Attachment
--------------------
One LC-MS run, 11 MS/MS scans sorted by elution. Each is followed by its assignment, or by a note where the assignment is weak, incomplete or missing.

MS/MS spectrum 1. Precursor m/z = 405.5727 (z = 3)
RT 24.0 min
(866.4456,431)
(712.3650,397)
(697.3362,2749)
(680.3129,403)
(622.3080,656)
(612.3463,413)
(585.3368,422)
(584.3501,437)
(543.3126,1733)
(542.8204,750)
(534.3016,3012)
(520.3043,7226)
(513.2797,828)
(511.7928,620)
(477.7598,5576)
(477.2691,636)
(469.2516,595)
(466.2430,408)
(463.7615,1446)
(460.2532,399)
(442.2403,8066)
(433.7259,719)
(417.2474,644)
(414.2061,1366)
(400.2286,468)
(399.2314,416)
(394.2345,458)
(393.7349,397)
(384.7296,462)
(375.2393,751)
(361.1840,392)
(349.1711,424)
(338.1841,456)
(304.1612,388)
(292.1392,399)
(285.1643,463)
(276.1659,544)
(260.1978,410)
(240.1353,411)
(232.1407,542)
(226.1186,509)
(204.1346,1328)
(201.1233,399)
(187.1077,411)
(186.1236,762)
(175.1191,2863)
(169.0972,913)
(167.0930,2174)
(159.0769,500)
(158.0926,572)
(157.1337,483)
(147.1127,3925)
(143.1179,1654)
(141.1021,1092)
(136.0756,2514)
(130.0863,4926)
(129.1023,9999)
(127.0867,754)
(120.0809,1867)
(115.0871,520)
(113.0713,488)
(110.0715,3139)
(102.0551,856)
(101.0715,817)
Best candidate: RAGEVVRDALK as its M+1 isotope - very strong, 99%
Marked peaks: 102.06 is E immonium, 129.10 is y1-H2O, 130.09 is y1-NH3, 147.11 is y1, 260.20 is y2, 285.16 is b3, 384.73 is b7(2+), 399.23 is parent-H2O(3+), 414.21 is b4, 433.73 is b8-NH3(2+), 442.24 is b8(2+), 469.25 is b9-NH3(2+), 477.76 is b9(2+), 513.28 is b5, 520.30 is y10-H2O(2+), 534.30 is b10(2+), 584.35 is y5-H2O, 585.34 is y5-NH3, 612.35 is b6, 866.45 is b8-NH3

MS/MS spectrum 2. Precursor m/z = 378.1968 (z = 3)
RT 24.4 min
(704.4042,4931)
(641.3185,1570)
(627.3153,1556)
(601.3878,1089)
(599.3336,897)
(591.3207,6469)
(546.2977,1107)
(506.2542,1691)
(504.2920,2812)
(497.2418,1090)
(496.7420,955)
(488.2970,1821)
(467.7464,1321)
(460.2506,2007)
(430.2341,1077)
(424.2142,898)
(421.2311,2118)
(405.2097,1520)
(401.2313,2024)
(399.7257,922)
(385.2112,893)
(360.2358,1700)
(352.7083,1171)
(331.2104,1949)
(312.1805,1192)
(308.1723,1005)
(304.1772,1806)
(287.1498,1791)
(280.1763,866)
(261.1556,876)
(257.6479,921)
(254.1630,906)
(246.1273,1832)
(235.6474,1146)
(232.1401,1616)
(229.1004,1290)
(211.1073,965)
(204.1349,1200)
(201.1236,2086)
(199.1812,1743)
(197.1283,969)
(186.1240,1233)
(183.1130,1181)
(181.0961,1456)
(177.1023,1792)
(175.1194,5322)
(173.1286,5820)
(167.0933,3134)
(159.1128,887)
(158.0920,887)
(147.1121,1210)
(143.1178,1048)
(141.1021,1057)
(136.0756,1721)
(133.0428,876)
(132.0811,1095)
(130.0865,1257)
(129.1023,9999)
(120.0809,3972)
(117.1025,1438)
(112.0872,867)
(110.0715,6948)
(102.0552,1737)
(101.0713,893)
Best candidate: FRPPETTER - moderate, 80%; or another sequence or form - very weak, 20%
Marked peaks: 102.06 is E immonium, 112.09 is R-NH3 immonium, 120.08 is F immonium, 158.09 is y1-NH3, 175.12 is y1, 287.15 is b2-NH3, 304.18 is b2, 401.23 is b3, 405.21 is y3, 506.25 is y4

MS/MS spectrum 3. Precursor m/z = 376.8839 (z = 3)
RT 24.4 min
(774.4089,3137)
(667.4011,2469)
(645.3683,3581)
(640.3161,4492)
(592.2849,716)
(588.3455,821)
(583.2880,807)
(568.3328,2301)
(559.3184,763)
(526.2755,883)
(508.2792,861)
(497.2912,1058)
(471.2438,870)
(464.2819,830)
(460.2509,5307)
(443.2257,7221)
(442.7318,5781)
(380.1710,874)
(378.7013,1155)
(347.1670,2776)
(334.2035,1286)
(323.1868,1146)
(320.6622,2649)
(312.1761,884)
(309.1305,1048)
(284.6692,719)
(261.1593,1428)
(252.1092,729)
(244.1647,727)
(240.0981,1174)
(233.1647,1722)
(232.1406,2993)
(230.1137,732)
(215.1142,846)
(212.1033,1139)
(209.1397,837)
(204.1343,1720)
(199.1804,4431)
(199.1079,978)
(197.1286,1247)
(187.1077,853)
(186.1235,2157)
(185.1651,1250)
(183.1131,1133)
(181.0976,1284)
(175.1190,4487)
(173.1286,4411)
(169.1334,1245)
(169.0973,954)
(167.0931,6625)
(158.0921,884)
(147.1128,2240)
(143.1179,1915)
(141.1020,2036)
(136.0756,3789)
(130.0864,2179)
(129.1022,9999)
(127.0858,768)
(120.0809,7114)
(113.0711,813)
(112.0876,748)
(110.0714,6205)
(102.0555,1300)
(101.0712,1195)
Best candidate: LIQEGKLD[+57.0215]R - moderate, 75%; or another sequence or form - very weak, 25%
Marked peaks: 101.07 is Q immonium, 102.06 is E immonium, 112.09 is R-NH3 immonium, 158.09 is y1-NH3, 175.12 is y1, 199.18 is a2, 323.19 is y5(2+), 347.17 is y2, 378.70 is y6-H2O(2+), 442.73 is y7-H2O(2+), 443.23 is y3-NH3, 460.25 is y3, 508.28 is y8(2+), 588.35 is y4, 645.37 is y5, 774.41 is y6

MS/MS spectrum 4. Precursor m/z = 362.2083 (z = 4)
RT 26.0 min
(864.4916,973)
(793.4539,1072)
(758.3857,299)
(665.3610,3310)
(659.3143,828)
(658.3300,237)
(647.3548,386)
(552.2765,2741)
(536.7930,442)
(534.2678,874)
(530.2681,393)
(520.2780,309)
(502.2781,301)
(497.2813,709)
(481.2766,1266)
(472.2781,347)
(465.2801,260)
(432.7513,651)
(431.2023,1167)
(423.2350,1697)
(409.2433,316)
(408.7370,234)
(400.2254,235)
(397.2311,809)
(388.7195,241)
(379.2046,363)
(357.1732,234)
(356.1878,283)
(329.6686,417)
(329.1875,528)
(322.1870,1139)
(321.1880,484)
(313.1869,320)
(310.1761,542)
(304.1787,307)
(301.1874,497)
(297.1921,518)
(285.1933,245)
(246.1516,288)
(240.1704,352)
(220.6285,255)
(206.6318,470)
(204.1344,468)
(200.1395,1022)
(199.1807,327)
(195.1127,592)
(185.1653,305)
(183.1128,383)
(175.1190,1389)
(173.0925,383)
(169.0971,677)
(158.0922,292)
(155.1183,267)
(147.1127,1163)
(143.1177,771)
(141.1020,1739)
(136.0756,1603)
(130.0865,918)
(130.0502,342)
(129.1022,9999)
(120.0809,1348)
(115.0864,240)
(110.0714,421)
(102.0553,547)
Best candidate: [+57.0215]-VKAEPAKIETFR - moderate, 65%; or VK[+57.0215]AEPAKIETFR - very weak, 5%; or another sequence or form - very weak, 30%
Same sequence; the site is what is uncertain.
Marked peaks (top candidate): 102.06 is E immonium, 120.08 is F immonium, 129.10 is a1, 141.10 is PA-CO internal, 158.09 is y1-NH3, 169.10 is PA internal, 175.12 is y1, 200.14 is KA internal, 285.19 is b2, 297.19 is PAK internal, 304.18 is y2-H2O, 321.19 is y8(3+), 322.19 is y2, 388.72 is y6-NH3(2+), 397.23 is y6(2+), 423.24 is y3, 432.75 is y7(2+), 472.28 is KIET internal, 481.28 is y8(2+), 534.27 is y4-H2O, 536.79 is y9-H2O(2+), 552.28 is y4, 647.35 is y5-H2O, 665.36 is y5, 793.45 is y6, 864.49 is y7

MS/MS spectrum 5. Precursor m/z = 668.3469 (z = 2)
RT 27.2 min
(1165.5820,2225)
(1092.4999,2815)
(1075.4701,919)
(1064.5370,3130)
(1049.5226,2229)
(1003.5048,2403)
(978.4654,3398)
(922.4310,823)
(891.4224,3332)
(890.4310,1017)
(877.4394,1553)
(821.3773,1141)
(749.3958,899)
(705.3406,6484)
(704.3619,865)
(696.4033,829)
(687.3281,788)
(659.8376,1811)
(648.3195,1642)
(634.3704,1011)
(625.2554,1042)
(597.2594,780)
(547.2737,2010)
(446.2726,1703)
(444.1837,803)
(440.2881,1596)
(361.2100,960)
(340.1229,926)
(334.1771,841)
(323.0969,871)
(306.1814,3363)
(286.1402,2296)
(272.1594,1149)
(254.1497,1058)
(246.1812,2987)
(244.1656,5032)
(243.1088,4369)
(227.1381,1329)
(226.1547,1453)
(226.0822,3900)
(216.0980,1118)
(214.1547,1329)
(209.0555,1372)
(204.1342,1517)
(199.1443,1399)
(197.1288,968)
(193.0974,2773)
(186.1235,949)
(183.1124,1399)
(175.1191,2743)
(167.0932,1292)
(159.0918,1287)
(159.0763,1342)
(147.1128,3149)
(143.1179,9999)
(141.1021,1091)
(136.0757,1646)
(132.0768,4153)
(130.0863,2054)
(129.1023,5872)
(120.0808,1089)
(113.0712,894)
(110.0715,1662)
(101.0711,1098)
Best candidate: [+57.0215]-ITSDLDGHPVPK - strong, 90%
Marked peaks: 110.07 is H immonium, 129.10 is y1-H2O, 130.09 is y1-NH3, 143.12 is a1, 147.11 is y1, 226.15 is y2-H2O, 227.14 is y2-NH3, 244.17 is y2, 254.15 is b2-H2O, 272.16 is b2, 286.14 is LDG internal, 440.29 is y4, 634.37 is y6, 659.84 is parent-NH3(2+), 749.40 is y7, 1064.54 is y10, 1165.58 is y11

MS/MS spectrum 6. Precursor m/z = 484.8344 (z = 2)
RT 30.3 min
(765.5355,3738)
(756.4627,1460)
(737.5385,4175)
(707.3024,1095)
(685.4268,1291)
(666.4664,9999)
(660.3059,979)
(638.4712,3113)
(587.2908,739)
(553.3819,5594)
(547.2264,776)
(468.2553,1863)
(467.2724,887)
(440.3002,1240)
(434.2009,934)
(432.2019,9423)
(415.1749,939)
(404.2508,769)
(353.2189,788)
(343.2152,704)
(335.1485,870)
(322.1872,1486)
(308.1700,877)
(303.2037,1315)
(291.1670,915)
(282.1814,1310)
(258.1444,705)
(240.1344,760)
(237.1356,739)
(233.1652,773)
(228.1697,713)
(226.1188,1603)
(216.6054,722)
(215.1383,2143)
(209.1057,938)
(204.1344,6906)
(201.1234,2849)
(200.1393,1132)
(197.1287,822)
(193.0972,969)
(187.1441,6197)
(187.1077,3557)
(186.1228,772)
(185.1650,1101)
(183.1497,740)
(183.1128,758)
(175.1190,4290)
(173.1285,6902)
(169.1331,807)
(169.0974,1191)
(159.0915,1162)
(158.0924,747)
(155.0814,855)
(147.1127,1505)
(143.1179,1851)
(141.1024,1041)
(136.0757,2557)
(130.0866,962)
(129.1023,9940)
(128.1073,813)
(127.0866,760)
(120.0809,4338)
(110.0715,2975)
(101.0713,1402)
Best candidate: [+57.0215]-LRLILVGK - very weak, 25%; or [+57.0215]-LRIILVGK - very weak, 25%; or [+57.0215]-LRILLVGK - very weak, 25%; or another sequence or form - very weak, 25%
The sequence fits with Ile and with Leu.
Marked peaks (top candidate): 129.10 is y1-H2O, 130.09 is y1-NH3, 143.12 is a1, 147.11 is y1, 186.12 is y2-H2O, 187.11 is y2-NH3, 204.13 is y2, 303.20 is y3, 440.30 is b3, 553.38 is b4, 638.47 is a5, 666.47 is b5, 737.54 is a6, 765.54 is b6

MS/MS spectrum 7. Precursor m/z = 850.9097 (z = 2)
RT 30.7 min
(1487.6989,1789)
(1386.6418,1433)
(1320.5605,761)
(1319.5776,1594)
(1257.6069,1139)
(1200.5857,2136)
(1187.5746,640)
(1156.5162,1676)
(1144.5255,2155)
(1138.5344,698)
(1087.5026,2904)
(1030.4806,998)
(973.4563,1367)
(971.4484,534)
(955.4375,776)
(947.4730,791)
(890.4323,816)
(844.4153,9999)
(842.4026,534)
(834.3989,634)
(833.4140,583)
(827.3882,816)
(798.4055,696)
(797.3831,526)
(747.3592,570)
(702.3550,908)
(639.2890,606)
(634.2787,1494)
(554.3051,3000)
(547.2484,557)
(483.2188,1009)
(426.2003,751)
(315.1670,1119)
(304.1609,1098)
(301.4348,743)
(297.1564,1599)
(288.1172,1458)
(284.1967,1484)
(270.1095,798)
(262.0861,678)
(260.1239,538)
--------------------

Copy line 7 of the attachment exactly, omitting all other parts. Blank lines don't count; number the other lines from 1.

(680.3129,403)